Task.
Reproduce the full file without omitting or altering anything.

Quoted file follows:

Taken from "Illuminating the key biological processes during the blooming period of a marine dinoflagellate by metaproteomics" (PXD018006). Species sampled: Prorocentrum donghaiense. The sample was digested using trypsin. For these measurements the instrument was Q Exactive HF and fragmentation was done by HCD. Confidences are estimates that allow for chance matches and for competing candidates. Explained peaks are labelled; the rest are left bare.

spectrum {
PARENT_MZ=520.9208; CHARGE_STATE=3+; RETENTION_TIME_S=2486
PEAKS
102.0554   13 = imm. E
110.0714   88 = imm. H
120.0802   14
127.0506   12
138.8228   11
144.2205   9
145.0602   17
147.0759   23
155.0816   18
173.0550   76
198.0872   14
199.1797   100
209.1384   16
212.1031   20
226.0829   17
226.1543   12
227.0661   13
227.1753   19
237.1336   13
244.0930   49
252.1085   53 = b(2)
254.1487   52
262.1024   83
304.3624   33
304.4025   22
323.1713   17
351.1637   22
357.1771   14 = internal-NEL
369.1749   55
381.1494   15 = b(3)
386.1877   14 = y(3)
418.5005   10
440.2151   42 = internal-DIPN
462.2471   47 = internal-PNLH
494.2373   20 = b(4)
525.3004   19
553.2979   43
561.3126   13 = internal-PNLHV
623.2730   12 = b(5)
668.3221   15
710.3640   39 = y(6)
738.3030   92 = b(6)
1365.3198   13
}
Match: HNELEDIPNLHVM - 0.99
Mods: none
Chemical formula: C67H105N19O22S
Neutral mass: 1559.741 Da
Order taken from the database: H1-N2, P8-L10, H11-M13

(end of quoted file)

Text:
Taken from "Illuminating the key biological processes during the blooming period of a marine dinoflagellate by metaproteomics" (PXD018006). Species sampled: Prorocentrum donghaiense. The sample was digested using trypsin. For these measurements the instrument was Q Exactive HF and fragmentation was done by HCD. Confidences are estimates that allow for chance matches and for competing candidates. Explained peaks are labelled; the rest are left bare.

spectrum {
PARENT_MZ=520.9208; CHARGE_STATE=3+; RETENTION_TIME_S=2486
PEAKS
102.0554   13 = imm. E
110.0714   88 = imm. H
120.0802   14
127.0506   12
138.8228   11
144.2205   9
145.0602   17
147.0759   23
155.0816   18
173.0550   76
198.0872   14
199.1797   100
209.1384   16
212.1031   20
226.0829   17
226.1543   12
227.0661   13
227.1753   19
237.1336   13
244.0930   49
252.1085   53 = b(2)
254.1487   52
262.1024   83
304.3624   33
304.4025   22
323.1713   17
351.1637   22
357.1771   14 = internal-NEL
369.1749   55
381.1494   15 = b(3)
386.1877   14 = y(3)
418.5005   10
440.2151   42 = internal-DIPN
462.2471   47 = internal-PNLH
494.2373   20 = b(4)
525.3004   19
553.2979   43
561.3126   13 = internal-PNLHV
623.2730   12 = b(5)
668.3221   15
710.3640   39 = y(6)
738.3030   92 = b(6)
1365.3198   13
}
Match: HNELEDIPNLHVM - 0.99
Mods: none
Chemical formula: C67H105N19O22S
Neutral mass: 1559.741 Da
Order taken from the database: H1-N2, P8-L10, H11-M13